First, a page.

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Can Brain Death Be Reversed? Some Researchers Are Hopeful

Some researchers study the salamander, which can regenerate parts of its brain, for answers for brain-injured humans

Although we have been told since 1968 that brain death is irreversible (“A definition of irreversible coma. Report of the Ad Hoc Committee of the Harvard Medical School to Examine the Definition of Brain Death”), some are beginning wonder whether, with newer technologies, that is still true. Bioquark CEO Ira S. Pastor offers some thoughts:

Despite the label of irreversibility associated with the 1968 Harvard Ad Hoc Committee definition, there are several documented cases in the literature of potential brain death reversal, primarily associated with younger subjects whose central nervous system maintained some degree of underlying neuroplasticity.

As most leaders in this field acknowledge that residual “nests” of neuronal activity and residual blood flow do indeed exist in the recently diagnosed brain-dead, it makes sense that such revivals are theoretically possible with the right neuro-regeneration and remodeling tools.

Additionally, it is widely acknowledged that supported brain-dead subjects can continue to maintain their own circulation, digestion, metabolism, excretion, hormonal balance, growth, sexual maturation, fetus gestation, wound healing, and spike a fever.

Ira D. Pastor, “Is Death Reversible? Scientist Shows How ‘Brain Dead’ Patients Could Regenerate, Like Salamanders” at Epoch Times (May 20, 2022)

Human brains are immensely complex, which is one reason why it is difficult to be definitive about them.

We do know that the axolotl salamander can regenerate just about any tissue, including its brain:

Although the amphibian brain is comparatively simple, the axolotl has a genome ten times the size of the human one, which may prove to be part of the story. At any rate, many researchers now study axolotls for clues as to how human neural and other tissue might one day be regenerated.

The other thing worth keeping in mind is that natural death is a process. Doubtless, there is a “point of no return” but it may not always be a diagnosed brain death:

The study, now published online in the journal Open Biology, revealed just how many cells remain alive and thriving after an organism’s death. For example, stem cells in particular were found to be most active after death, fighting to stay alive and attempting to repair themselves for days, and in some cases weeks, after death. In addition, a process known as gene transcription, that Seeker explained as a cellular behavior associated with stress, immunity, inflammation,and cancer, also increased following death. Although the research was conducted on zebrafish and mice, they believe the same cellular activity could be observed in all living creatures.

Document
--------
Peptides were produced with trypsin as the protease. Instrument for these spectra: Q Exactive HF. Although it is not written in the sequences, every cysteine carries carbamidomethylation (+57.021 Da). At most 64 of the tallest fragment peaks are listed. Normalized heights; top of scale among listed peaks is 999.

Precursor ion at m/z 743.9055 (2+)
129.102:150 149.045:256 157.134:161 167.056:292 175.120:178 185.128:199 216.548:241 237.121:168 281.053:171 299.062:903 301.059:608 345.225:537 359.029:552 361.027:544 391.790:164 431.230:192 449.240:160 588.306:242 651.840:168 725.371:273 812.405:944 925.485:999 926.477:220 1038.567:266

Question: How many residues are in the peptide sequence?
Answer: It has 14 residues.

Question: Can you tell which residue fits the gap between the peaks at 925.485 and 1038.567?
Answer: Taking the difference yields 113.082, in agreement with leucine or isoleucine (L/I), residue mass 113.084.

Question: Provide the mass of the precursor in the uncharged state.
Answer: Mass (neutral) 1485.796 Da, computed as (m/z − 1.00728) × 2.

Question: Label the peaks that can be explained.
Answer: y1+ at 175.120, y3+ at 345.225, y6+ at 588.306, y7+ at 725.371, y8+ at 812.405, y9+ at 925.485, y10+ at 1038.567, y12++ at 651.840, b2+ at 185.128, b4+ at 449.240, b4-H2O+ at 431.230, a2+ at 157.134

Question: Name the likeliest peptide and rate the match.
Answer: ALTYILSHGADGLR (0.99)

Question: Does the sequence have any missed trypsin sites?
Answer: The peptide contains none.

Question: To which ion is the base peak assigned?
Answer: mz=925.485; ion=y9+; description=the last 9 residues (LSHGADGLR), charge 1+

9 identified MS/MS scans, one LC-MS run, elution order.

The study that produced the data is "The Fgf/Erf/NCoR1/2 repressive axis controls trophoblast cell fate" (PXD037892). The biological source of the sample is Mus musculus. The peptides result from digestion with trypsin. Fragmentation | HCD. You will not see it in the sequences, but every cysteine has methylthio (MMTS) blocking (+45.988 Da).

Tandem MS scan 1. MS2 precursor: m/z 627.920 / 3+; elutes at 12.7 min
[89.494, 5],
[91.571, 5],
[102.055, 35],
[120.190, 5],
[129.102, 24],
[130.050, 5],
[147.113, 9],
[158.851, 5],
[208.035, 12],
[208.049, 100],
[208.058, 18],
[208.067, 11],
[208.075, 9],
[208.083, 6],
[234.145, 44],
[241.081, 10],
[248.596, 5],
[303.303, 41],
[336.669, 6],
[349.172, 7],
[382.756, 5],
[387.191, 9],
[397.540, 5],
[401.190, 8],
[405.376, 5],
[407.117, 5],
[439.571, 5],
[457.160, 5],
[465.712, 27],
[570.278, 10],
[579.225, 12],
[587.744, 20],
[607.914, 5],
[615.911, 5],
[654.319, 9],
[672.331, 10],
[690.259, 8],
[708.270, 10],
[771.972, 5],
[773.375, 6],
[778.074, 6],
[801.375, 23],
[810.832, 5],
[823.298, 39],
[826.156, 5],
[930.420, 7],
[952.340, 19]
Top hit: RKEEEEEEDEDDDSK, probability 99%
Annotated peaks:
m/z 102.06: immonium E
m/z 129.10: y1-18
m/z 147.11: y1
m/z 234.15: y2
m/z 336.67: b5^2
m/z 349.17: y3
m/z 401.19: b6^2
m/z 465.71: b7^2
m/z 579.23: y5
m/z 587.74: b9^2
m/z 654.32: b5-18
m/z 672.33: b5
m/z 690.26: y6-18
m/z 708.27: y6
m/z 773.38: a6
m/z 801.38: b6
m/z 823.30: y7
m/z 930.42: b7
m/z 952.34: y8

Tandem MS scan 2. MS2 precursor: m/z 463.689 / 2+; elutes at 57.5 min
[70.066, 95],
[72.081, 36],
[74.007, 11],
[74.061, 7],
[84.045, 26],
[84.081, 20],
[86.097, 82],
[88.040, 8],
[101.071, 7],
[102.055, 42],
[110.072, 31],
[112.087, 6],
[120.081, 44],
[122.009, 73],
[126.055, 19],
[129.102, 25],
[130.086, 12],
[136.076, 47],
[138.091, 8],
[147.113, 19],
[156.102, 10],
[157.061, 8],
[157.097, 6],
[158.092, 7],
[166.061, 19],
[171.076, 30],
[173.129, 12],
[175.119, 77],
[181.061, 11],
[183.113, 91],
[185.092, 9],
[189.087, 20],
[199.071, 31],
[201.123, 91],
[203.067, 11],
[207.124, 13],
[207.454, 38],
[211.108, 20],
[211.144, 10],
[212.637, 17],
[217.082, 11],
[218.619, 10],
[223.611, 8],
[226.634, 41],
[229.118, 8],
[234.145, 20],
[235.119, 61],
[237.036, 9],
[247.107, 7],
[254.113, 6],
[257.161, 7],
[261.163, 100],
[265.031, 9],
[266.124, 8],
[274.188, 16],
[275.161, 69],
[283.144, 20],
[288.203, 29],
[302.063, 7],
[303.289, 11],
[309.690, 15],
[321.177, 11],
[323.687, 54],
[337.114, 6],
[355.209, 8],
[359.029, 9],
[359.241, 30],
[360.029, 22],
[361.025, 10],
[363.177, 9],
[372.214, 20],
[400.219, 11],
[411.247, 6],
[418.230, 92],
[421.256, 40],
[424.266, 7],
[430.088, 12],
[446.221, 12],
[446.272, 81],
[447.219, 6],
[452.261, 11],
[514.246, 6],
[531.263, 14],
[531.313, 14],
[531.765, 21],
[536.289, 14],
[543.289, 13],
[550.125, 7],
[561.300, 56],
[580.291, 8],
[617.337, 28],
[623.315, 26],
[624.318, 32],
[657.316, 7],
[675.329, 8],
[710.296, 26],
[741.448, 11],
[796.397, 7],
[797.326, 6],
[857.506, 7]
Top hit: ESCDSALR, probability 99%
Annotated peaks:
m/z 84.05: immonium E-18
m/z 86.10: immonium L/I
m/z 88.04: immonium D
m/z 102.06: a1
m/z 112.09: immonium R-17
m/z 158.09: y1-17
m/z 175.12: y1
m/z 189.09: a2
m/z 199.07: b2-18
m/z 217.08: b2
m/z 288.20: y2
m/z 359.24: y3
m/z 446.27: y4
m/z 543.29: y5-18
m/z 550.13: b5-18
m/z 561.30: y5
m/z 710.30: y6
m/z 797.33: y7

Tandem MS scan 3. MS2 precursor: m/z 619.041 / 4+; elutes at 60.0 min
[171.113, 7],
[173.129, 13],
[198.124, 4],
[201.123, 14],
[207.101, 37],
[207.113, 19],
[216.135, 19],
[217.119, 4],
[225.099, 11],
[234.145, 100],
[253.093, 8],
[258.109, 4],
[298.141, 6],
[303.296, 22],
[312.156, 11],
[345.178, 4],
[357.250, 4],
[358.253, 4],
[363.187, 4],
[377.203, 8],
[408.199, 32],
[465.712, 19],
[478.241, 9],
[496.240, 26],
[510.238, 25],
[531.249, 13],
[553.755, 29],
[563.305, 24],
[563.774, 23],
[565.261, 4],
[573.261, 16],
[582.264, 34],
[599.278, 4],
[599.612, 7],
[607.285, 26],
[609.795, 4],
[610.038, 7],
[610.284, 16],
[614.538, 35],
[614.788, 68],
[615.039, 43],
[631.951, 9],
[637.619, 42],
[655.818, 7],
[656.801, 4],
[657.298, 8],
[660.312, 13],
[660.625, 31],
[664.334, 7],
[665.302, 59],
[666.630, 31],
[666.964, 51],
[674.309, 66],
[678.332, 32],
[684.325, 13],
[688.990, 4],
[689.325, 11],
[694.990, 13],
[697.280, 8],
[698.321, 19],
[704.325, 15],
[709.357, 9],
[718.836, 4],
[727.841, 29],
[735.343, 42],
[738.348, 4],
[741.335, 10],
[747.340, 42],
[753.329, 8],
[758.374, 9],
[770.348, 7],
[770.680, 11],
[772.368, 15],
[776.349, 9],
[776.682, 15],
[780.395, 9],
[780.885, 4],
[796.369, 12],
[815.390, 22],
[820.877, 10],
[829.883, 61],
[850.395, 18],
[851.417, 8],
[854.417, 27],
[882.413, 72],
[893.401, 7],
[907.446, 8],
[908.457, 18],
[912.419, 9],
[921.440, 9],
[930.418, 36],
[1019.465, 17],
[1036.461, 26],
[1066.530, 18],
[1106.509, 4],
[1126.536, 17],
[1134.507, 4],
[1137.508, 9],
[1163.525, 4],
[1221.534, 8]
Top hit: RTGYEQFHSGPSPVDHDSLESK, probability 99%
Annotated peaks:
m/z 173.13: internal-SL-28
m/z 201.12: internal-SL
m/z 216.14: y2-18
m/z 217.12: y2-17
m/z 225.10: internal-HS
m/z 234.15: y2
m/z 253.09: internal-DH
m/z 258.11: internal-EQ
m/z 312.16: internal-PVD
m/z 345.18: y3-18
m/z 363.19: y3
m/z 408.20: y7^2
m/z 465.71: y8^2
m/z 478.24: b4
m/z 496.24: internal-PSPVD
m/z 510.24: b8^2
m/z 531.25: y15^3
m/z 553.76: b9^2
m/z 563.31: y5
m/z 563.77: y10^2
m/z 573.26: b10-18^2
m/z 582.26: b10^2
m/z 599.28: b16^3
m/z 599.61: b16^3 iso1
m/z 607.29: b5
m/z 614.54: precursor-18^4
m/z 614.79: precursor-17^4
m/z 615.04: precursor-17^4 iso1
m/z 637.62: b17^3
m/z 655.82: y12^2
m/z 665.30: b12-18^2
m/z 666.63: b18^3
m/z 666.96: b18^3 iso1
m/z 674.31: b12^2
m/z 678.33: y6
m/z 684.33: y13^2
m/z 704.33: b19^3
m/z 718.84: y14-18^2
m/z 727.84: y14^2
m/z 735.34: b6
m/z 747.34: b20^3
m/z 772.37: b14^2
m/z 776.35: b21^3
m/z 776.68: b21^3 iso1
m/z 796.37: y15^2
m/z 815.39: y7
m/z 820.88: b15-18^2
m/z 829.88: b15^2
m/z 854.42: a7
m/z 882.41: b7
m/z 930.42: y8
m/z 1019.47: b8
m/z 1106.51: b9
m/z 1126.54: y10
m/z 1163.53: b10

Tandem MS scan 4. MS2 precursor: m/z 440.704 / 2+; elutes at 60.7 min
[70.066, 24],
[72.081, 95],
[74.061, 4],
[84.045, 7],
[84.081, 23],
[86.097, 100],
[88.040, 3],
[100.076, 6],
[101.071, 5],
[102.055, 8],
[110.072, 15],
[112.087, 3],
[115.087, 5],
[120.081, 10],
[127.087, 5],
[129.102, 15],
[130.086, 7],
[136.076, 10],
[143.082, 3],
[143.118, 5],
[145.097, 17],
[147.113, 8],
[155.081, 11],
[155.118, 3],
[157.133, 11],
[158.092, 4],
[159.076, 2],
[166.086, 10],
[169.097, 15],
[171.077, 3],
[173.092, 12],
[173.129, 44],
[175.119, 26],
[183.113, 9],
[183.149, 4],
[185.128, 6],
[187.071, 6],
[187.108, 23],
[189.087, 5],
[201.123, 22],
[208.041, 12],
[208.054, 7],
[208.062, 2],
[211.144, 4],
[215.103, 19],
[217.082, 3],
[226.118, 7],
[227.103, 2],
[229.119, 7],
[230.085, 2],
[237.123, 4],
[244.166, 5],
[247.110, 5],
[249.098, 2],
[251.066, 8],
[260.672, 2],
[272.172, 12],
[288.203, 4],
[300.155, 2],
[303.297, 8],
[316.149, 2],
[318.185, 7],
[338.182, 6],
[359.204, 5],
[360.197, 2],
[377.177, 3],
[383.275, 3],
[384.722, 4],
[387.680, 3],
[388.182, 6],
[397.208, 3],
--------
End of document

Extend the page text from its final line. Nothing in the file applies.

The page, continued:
“Not all cells are ‘dead’ when an organism dies,” senior author Peter Noble told Seeker. “Different cell types have different life spans, generation times and resilience to extreme stress.”

The fascinating discovery has been dubbed the “Twilight of Death,” and refers to the time period between death and decomposition where not all of the body’s cells are yet dead. The study researchers noted that their findings suggest death is more like a slow shutdown process and not the simple off-switch many imagine it to be. What’s more, better understanding of what happens when the body dies could lead to medical interventions aimed at delaying this process.

Dana Dovey, “Life After Death, According To Science: Cells Fight To Stay Alive Long After Body Dies In ‘Twilight Of Death’” at Medical Daily (Jan 27, 2017) The paper is open access.

At any rate, the lights do not go out all at once and interventions that were not possible in 1968 (Harvard definition of brain death) may become possible.

You may also wish to read:

Can loved ones in a coma hear us? Modern brain imaging studies show that very often they can. And, with help from new technology, they can answer us too.


Can people in comas have abstract thoughts? Neurosurgeon Michael Egnor discusses how we might test for that ability. In the recent podcast, “Michael Egnor on Whether People in Comas Can Think,” Robert J. Marks raised an interesting point with neurosurgeon Michael Egnor: Can people in comas think abstractly or do they form thoughts only at a much more basic level, given how physically distressed they are? The answer might surprise you.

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Can Brain Death Be Reversed? Some Researchers Are Hopeful